Braised Rabbit PuttanescaBy MacLean Fraser
- 6th Dec, 2019 Dec 6, 2019, 12:00 AM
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I’m sure many of you, like me, started out learning to hunt and shoot by doing some pest control targeting possums and rabbits with the old man.
Now that I have kids and they’re getting to the age that they’re keen for me to take them out hunting this is something I really want to encourage and a bit of pest control is a great way to ease into it. It’s win/win.
One of the values that I have and that I want to pass on to my kids is that if you’re taking an animals life you do it for a reason and you do your absolute best not to waste it. Rabbit is delicious and if you feel like having a go tanning the skins you can buy kits cheaply online (or google homemade recipes) and the kids love the fluffy skins and will have a tangible memory of their hunting time spent with you.
Rabbit being a nice lean meat can dry out so you want to cook in a way which will keep it moist and this usually means cooking it quick and pink or low and slow. Trimming off as much sinew and silver skin as you can will also help stop it from being tough once cooked. This recipe cooks the rabbit low and slow in ingredients which then can double as a pasta sauce. Now you might think adding anchovies sounds a bit fishy but trust me, they make this dish taste great (seasoning) and it won’t taste fishy... honest.
Makes 4 portions.
4 Cloves Garlic
1 Red Chilli
3 Tbs Capers
8 Black Olives
1 Bay Leaf
2 x 410g Tins of Tomatoes
500ml Chicken Stock
2 Tbs Cooking Oil
For the rabbit: Gut and skin the rabbit removing the head and feet. Remove any silver skin as best you can, this will help keeping the meat tender but it will be braised so you don’t need to be excessive. Joint the rabbit into 6 pieces by removing the back legs by cutting through the hip joint, the front legs by cutting through the spine behind the shoulder blades and then cut the remaining frame into two pieces. Roast off in a hot oven until browned and set to one side.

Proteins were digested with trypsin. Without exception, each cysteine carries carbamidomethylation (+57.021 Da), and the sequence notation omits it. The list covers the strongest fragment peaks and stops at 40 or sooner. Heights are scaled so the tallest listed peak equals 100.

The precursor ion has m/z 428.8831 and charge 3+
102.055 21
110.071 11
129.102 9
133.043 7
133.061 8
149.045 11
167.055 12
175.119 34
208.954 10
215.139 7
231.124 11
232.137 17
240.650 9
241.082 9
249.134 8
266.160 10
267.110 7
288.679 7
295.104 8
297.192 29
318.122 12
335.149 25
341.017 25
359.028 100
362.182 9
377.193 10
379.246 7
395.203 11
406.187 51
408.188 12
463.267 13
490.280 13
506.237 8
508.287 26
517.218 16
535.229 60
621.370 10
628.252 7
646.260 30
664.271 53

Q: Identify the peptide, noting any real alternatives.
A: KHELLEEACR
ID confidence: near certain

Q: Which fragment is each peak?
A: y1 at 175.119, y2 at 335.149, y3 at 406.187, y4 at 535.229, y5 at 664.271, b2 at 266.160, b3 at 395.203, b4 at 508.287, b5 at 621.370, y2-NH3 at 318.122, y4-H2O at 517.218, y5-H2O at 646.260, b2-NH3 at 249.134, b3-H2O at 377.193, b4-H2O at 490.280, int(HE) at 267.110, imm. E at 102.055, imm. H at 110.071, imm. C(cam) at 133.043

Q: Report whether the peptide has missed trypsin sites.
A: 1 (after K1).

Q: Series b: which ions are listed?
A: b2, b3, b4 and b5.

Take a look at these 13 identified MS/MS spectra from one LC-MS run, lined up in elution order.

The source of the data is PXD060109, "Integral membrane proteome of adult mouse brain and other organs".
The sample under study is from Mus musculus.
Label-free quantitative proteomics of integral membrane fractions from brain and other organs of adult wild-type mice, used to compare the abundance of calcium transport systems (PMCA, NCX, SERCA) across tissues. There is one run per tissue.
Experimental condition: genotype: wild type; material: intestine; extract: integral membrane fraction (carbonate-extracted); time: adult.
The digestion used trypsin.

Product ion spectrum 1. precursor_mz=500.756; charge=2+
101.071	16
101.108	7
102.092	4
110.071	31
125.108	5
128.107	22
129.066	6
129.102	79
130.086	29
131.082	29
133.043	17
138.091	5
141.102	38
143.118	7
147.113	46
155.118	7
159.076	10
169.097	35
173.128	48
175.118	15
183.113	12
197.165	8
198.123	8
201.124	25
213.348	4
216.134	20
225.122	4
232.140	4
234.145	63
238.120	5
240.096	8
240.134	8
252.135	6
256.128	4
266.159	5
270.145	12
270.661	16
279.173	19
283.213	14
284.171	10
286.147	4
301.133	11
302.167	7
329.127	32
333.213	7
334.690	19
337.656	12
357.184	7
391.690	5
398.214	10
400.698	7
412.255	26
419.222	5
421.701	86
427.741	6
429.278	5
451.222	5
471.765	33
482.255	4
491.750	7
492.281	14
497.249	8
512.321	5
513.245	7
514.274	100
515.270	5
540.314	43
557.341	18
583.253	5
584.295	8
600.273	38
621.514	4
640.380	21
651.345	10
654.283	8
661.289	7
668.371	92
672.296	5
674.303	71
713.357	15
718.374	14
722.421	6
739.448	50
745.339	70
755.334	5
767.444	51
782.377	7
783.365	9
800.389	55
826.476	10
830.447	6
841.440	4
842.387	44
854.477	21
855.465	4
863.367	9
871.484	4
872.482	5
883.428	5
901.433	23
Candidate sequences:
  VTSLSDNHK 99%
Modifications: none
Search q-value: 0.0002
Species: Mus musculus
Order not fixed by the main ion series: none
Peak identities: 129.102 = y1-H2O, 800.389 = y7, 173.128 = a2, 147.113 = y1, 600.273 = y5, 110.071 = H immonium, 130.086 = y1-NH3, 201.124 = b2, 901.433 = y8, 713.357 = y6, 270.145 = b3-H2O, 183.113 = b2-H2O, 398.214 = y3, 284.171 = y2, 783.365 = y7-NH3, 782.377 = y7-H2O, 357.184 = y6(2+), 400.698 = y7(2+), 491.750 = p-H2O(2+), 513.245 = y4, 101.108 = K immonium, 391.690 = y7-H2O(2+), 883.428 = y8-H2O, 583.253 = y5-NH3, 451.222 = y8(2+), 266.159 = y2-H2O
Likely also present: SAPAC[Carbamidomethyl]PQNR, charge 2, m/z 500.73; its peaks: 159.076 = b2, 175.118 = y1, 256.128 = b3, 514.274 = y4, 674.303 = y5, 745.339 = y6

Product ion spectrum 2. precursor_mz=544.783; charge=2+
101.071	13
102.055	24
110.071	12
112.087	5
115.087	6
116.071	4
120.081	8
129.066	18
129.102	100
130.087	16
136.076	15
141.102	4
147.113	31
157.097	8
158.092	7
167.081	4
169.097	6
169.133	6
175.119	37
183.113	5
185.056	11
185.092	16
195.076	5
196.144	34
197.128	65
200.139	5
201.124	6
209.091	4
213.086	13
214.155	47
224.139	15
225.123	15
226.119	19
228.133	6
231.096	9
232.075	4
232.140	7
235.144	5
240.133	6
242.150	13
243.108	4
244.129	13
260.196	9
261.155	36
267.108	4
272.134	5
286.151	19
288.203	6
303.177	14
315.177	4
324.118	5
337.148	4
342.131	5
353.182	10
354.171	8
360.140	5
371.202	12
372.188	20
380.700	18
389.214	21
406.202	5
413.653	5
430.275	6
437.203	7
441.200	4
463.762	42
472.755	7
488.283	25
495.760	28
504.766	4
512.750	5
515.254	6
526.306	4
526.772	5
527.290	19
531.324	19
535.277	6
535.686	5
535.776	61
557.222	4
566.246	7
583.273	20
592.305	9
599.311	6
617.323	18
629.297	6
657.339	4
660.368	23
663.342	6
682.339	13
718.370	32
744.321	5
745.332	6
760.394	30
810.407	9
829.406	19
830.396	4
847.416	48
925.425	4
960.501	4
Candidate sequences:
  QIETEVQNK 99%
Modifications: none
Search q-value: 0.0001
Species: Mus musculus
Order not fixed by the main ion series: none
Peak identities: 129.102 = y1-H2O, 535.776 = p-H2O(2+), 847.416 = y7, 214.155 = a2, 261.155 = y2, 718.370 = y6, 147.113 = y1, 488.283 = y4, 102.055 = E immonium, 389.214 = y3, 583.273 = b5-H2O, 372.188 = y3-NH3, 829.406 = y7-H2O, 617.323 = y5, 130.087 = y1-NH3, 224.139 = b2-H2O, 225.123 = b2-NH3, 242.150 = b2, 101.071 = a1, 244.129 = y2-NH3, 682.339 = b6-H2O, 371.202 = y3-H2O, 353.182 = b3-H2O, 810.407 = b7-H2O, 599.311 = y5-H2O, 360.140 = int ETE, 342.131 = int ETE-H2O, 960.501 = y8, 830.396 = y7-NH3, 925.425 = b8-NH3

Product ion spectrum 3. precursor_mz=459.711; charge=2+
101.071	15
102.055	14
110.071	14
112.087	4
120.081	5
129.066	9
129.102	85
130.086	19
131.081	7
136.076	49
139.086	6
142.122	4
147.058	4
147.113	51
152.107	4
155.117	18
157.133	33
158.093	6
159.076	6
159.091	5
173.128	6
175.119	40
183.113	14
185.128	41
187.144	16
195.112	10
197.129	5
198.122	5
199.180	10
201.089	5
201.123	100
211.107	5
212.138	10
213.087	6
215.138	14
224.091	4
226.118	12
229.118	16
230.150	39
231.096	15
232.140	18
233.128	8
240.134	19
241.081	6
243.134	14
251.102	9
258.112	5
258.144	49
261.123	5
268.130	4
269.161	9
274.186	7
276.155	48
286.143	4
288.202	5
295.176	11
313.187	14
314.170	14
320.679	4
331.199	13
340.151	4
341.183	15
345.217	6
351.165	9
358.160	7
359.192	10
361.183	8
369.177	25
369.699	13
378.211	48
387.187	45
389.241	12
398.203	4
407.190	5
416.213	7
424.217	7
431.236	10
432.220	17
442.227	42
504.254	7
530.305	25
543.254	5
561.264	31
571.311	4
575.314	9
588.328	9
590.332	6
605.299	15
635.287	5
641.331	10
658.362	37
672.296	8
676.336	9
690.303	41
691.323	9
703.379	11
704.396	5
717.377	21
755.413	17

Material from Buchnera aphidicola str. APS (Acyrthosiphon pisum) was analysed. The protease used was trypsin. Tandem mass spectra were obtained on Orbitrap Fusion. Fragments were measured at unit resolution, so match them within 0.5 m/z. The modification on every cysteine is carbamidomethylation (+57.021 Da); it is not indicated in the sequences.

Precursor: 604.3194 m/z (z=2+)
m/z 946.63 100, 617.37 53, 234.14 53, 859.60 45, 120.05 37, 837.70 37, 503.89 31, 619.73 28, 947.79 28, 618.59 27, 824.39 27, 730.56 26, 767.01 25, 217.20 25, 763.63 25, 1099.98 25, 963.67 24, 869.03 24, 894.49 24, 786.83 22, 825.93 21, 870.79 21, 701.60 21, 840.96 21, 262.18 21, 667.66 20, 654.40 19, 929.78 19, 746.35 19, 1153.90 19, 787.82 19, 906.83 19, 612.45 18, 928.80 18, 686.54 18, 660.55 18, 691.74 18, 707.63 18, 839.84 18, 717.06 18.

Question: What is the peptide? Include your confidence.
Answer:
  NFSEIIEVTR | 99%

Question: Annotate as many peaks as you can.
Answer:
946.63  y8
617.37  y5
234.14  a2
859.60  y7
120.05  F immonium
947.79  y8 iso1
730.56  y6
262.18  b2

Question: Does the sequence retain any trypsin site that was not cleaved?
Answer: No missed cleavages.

For the sauce: Slice the onion and roughly crush the garlic. Slice the chilli finely (removing the seeds if you don’t want to have a little kick). Using a Dutch oven on the stovetop fry the onion, garlic and chilli in the cooking oil until nicely browned. Add the Rabbit and all the other ingredients, bring to the simmer and then with the lid on braise in the oven at 160C for 2hrs until the meat is tender and can be pulled away from the bone.
Check the seasoning and add salt and pepper if required but should not need it due to the salt already in the capers and anchovies. If you like you can keep the rabbit whole and serve with some buttered pasta or couscous, or you take the meat off the bone and shred it and toss it through some cooked pasta along with the sauce. If you’re going to do this then make sure you’re careful to remove and discard all the bones as they can be quite small and fiddly. Garnish it with some chopped parsley or basil.
“I am a professional chef and amateur hunter. I have spent time hunting in most of the North Island ranges but do most of my hunting in the Tararua’s.
Working as a chef has sent me to several locations in the world and I have worked in New Zealand, Malaysia, Cook Islands and the Maldives.
I first started out hunting rabbits and possums with my old man when I was a kid before moving on to goats and deer as I grew older. As a chef I like to use the best produce available. Hunters when killing humanely and taking only what they need can end up cooking with not only the most ethically harvested meat but when dealt with properly, the best quality also.
I think it’s really important to know where your food comes from and how best not to waste it, and that’s why I think hunting and cooking marry so well together and that’s what I hope to promote and achieve through sharing the recipes and techniques we use to cook wild game professionally.”
Artisan Dining House,